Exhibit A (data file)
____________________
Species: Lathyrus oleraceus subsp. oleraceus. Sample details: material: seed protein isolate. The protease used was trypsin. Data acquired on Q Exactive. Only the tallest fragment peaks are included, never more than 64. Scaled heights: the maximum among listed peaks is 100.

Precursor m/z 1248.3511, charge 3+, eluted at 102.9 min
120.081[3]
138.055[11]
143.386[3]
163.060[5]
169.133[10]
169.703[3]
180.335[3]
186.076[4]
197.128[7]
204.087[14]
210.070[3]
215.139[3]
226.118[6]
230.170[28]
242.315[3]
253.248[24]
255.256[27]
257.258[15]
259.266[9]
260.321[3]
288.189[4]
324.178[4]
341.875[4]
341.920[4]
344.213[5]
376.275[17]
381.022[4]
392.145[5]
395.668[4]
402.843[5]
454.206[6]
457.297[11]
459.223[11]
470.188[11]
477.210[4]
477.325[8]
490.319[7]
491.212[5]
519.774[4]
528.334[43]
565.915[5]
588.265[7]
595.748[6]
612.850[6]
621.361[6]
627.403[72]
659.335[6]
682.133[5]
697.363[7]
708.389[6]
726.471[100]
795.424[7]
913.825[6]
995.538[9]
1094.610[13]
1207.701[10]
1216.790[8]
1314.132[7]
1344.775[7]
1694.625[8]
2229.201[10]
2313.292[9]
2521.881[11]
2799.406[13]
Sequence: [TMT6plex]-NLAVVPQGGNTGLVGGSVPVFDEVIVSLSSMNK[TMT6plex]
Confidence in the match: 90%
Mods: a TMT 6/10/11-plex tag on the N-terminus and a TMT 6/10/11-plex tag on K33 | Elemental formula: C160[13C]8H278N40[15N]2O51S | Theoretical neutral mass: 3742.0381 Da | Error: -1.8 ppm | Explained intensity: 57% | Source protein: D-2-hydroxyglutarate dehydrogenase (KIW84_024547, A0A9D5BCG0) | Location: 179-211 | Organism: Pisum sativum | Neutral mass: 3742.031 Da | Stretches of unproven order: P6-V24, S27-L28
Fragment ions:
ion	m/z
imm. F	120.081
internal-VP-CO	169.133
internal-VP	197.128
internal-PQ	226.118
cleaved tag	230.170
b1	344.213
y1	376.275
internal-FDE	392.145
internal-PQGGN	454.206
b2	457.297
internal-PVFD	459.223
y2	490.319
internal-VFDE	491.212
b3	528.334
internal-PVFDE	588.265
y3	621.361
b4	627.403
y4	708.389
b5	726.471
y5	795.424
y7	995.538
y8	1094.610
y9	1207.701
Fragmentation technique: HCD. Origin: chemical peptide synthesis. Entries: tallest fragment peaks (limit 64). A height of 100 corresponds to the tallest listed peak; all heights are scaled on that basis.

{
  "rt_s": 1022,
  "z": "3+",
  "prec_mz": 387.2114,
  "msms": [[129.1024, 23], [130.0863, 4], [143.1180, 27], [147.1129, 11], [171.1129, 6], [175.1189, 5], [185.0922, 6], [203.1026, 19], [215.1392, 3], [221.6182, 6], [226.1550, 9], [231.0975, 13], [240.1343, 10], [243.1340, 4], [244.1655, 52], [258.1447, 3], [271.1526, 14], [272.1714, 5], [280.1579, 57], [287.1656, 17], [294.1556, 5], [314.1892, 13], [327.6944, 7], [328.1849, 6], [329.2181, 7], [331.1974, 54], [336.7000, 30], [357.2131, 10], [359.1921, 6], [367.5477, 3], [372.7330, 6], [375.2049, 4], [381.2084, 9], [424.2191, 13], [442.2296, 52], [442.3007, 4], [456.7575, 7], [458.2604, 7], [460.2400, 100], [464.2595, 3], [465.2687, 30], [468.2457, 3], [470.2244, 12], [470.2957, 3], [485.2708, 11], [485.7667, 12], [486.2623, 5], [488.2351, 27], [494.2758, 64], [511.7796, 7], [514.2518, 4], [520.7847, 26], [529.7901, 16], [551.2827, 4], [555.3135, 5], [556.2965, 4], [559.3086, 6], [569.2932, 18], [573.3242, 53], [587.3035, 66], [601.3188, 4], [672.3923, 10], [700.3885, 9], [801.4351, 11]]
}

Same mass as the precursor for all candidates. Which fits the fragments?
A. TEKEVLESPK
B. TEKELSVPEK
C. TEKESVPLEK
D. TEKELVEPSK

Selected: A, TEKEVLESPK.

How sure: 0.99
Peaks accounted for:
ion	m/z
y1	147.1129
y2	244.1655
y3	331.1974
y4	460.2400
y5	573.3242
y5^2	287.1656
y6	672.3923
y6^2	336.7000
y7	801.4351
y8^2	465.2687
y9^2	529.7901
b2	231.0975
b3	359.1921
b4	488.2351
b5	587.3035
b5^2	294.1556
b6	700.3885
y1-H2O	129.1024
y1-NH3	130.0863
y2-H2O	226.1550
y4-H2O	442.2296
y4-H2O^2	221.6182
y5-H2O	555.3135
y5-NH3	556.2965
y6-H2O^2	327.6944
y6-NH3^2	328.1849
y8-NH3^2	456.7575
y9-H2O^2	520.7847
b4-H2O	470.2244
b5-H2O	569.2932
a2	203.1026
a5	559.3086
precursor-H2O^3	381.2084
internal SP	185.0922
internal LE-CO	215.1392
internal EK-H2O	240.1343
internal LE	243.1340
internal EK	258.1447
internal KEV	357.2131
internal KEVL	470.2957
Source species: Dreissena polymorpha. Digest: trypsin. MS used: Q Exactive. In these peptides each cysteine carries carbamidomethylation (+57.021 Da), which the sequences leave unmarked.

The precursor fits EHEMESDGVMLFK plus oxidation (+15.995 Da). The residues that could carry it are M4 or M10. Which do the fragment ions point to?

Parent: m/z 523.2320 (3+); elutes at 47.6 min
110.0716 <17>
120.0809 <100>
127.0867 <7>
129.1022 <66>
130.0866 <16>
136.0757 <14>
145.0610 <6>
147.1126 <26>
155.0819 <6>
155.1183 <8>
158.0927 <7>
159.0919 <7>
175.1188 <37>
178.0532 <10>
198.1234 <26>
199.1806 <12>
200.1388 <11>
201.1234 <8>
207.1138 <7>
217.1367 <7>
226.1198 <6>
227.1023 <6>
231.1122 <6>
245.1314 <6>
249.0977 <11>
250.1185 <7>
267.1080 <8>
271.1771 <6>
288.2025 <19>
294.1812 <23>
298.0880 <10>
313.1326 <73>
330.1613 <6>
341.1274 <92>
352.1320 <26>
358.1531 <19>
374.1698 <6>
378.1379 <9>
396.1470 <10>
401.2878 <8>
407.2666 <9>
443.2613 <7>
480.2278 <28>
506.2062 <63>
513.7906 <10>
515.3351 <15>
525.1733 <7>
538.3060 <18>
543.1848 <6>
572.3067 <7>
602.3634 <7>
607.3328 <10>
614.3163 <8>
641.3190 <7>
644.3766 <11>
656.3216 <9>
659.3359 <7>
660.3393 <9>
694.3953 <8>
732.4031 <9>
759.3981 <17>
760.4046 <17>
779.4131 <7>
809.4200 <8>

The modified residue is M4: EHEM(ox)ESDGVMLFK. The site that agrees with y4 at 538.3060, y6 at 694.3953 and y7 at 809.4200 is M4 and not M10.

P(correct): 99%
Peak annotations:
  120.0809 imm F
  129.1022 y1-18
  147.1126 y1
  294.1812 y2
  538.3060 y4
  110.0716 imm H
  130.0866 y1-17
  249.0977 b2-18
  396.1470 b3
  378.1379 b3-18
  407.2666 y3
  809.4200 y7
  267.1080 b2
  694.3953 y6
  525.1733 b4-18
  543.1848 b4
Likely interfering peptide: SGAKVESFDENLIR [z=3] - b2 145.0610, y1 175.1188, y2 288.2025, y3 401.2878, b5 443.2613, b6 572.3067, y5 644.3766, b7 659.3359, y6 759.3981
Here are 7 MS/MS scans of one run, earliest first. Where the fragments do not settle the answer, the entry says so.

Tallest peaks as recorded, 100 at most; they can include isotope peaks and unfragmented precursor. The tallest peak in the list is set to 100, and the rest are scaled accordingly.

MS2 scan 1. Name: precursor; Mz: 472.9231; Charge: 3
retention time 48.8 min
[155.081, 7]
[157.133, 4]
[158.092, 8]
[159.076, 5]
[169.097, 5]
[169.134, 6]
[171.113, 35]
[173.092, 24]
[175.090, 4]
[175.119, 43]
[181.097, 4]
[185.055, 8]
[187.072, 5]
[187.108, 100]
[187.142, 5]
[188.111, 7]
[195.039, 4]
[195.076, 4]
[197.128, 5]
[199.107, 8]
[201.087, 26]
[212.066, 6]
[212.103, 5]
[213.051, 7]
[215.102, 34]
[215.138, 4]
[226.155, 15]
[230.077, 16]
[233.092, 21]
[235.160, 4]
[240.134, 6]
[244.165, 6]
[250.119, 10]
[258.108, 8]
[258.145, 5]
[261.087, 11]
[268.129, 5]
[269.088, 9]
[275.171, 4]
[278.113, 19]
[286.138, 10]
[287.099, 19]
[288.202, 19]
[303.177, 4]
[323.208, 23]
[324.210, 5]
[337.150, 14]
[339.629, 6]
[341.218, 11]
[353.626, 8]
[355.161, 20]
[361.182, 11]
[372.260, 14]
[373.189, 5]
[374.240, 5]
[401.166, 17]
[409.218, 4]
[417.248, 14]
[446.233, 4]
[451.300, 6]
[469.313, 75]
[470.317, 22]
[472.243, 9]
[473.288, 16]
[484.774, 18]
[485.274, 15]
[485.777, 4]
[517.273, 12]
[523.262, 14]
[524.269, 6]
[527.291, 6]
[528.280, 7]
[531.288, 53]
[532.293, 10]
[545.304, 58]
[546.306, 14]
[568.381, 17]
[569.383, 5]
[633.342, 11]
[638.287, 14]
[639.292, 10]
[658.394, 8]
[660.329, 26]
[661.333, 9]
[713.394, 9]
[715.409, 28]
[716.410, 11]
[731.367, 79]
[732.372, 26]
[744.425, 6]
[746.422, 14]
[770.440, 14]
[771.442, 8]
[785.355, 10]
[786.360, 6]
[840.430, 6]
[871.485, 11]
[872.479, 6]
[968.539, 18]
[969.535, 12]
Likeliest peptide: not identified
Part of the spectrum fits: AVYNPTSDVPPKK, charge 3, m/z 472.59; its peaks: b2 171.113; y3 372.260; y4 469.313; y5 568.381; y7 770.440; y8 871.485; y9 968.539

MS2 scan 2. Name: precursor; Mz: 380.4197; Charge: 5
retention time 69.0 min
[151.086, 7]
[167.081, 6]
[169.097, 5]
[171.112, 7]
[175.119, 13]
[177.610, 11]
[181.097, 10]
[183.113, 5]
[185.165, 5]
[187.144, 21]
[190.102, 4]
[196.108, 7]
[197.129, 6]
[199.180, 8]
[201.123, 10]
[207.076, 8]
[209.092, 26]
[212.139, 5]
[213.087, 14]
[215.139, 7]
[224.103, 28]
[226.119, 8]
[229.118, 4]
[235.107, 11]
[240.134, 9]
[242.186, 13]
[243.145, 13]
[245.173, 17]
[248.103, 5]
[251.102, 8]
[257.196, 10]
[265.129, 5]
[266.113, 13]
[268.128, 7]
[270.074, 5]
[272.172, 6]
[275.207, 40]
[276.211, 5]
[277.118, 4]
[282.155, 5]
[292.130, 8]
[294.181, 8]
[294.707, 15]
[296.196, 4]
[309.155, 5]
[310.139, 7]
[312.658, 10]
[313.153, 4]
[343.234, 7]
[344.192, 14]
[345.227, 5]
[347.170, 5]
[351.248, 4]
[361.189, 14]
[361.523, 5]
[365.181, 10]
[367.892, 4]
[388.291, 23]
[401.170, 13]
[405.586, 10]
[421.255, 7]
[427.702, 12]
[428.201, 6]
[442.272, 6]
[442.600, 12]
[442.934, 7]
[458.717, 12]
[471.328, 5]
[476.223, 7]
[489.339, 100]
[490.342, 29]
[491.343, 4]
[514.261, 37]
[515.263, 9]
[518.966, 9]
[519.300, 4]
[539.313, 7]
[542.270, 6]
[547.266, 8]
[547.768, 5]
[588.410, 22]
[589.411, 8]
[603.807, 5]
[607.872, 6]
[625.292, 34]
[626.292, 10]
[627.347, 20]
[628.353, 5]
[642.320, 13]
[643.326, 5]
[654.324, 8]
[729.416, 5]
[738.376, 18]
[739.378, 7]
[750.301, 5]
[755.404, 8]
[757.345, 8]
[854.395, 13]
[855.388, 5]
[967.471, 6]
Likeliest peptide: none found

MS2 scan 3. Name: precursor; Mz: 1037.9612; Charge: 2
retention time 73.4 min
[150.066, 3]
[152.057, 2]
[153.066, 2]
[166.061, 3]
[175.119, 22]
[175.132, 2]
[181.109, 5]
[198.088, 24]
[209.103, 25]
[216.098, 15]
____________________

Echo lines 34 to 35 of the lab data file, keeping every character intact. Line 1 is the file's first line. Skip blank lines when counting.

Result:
457.297[11]
459.223[11]